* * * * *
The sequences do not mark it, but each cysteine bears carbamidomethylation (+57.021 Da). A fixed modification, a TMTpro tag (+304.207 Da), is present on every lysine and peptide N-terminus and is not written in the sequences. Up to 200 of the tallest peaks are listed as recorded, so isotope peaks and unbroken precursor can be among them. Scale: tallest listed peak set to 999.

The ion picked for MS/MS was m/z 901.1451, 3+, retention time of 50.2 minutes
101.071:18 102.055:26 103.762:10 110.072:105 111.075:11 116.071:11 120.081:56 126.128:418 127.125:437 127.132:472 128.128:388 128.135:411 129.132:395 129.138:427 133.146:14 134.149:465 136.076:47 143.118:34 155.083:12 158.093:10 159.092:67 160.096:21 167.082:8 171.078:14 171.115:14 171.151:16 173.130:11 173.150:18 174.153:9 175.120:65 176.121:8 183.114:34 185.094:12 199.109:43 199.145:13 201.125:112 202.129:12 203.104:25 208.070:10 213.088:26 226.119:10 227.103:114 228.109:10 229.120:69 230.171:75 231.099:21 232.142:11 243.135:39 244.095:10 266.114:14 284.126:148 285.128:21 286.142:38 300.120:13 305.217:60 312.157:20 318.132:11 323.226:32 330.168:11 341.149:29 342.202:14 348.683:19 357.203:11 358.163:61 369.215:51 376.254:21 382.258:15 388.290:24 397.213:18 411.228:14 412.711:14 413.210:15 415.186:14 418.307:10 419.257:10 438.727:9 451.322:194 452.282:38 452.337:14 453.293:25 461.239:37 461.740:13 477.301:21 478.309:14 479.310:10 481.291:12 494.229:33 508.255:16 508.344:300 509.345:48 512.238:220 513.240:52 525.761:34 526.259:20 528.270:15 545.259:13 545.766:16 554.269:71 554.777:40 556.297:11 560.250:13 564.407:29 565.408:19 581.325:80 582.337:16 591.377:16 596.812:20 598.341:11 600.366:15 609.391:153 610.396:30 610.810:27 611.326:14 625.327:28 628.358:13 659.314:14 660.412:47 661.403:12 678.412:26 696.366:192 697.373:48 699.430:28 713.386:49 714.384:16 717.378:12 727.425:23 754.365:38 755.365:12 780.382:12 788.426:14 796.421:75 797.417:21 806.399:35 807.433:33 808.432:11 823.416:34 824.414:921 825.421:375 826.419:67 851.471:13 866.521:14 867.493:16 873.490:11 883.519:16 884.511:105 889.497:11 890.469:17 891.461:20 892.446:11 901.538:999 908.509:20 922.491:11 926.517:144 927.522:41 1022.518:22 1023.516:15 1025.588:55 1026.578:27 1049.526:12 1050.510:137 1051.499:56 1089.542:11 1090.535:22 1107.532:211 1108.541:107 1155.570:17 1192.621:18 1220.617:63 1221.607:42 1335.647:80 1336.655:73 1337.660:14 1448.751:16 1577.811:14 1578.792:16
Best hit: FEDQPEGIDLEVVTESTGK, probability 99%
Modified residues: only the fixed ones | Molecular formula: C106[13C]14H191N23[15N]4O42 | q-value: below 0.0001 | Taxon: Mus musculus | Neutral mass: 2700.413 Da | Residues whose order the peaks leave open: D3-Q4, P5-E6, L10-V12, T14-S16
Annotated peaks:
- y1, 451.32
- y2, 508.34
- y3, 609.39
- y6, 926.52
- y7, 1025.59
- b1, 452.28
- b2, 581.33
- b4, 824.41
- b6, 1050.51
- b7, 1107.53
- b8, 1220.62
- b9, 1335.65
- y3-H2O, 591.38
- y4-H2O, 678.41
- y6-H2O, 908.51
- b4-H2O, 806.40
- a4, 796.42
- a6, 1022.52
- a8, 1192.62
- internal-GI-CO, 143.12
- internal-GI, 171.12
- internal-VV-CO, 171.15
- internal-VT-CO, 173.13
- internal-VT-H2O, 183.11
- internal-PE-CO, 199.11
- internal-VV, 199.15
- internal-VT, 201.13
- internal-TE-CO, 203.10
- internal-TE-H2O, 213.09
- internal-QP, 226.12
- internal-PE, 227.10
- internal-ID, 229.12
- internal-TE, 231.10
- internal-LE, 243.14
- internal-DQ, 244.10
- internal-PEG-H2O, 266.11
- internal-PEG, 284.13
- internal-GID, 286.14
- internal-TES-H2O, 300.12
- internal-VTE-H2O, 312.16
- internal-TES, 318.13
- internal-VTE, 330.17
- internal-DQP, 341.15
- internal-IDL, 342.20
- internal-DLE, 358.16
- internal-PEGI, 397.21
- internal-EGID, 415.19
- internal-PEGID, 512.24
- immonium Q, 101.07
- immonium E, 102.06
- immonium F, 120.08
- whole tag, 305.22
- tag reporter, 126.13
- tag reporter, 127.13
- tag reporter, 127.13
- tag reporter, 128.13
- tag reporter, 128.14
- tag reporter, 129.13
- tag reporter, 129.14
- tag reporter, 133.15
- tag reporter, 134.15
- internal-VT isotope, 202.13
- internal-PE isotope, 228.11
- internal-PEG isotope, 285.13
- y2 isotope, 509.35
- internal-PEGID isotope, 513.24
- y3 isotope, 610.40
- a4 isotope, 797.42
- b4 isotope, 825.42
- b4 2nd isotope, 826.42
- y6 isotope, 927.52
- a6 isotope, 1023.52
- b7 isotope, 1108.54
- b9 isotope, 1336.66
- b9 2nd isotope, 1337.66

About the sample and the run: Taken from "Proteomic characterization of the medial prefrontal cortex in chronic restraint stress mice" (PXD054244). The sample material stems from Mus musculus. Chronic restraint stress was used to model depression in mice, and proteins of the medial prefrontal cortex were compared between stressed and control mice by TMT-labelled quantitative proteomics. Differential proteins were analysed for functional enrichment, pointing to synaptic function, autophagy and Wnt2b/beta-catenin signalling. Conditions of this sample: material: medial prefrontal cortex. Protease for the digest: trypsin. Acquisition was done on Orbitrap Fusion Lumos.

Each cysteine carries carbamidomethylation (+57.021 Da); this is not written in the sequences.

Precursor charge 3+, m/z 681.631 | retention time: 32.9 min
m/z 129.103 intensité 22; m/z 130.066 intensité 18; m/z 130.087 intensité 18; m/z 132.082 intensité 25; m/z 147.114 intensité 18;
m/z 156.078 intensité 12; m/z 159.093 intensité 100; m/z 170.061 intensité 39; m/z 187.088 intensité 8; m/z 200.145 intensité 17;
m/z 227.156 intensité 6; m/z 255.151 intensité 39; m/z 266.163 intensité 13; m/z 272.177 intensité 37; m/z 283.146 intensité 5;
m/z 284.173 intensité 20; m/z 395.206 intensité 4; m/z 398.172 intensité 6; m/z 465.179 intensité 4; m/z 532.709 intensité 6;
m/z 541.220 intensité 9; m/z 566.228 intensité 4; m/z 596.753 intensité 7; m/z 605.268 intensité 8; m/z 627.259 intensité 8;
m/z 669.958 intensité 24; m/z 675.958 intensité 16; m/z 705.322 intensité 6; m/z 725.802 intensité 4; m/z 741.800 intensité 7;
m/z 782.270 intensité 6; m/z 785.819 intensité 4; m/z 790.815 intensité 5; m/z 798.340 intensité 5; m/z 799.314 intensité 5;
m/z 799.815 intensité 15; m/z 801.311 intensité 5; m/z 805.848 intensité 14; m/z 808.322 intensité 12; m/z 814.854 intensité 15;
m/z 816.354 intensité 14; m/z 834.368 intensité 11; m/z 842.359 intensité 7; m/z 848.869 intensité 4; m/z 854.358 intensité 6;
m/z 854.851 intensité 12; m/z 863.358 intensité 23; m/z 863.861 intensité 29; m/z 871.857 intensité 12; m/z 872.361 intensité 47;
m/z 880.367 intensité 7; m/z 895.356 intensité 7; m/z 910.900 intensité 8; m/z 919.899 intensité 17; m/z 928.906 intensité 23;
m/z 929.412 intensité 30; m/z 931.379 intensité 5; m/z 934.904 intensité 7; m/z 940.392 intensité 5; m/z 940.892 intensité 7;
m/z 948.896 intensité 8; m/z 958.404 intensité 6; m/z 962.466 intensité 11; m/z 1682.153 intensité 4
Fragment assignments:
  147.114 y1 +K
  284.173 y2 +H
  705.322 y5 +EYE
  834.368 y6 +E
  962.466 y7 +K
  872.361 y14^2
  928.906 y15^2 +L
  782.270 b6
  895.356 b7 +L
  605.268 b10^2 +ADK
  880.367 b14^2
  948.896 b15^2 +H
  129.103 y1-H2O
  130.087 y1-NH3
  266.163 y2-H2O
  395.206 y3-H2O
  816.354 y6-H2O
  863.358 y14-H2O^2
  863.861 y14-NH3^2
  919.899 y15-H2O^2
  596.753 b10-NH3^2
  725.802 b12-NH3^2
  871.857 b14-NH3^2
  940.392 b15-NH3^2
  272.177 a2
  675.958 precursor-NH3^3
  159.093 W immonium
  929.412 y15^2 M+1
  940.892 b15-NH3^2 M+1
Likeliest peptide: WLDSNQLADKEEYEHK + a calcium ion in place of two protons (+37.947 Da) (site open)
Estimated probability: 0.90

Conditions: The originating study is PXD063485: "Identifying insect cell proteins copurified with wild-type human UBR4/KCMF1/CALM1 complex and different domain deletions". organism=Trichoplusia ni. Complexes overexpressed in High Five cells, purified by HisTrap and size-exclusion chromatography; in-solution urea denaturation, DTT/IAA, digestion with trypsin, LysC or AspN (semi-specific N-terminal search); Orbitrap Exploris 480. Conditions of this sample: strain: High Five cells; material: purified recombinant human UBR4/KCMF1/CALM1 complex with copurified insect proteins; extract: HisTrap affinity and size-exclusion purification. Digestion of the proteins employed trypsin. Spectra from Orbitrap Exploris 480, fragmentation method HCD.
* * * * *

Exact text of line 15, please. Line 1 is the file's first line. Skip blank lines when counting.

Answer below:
- b6, 1050.51